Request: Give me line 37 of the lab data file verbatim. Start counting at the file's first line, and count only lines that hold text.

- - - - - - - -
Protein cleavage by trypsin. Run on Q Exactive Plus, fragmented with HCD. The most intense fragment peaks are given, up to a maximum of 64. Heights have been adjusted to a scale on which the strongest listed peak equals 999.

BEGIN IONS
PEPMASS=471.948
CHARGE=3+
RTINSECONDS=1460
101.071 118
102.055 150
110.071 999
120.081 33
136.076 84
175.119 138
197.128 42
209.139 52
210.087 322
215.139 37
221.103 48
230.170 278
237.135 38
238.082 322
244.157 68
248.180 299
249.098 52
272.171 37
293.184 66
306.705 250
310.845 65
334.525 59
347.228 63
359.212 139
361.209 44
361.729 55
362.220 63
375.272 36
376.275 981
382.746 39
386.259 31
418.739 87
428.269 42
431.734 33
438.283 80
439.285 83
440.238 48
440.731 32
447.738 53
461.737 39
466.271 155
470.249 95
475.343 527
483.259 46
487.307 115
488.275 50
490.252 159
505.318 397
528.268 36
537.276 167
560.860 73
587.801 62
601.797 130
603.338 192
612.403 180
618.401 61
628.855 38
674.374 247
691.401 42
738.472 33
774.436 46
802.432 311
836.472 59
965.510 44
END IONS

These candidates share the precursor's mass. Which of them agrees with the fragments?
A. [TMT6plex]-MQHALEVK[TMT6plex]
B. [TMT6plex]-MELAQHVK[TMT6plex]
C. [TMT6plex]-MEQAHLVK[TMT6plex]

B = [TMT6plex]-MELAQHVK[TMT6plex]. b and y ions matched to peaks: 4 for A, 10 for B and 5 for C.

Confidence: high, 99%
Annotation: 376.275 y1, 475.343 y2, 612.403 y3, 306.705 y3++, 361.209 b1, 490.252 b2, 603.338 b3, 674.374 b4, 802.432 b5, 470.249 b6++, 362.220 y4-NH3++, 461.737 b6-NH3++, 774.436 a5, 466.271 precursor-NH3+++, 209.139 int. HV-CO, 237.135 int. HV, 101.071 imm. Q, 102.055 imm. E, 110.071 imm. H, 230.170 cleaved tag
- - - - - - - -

418.739 87